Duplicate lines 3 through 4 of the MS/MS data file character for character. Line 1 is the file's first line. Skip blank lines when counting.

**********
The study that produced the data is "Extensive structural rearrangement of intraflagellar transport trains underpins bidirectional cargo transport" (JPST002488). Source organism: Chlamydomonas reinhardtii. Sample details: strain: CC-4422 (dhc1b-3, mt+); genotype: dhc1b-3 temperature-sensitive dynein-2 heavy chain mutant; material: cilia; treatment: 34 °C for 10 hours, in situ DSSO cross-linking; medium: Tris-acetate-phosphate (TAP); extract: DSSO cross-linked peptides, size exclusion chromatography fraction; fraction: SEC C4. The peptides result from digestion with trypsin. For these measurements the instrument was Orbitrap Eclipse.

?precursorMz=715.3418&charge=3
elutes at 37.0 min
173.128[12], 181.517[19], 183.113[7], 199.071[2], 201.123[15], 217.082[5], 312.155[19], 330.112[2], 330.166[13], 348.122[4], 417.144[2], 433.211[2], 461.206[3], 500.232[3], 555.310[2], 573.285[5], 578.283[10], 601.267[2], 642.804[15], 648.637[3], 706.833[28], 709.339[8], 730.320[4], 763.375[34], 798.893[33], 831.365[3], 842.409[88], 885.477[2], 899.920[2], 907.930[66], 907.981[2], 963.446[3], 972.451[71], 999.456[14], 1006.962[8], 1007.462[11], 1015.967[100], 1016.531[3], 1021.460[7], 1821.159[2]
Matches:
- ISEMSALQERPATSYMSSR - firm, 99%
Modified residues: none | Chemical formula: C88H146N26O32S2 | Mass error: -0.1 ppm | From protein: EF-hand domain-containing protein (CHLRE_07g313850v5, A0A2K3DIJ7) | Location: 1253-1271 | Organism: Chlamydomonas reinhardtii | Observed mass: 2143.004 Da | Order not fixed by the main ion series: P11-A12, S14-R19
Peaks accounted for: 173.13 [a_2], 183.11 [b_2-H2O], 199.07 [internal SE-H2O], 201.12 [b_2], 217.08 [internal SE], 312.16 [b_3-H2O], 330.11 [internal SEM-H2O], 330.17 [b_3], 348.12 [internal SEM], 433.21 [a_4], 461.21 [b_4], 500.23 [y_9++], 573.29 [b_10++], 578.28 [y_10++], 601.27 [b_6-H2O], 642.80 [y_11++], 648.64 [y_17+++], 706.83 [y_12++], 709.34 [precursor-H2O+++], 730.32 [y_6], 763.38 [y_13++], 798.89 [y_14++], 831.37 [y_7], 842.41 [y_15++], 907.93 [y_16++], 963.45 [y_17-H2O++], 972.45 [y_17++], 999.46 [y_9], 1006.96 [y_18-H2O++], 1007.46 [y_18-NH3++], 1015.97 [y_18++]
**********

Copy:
elutes at 37.0 min
173.128[12], 181.517[19], 183.113[7], 199.071[2], 201.123[15], 217.082[5], 312.155[19], 330.112[2], 330.166[13], 348.122[4], 417.144[2], 433.211[2], 461.206[3], 500.232[3], 555.310[2], 573.285[5], 578.283[10], 601.267[2], 642.804[15], 648.637[3], 706.833[28], 709.339[8], 730.320[4], 763.375[34], 798.893[33], 831.365[3], 842.409[88], 885.477[2], 899.920[2], 907.930[66], 907.981[2], 963.446[3], 972.451[71], 999.456[14], 1006.962[8], 1007.462[11], 1015.967[100], 1016.531[3], 1021.460[7], 1821.159[2]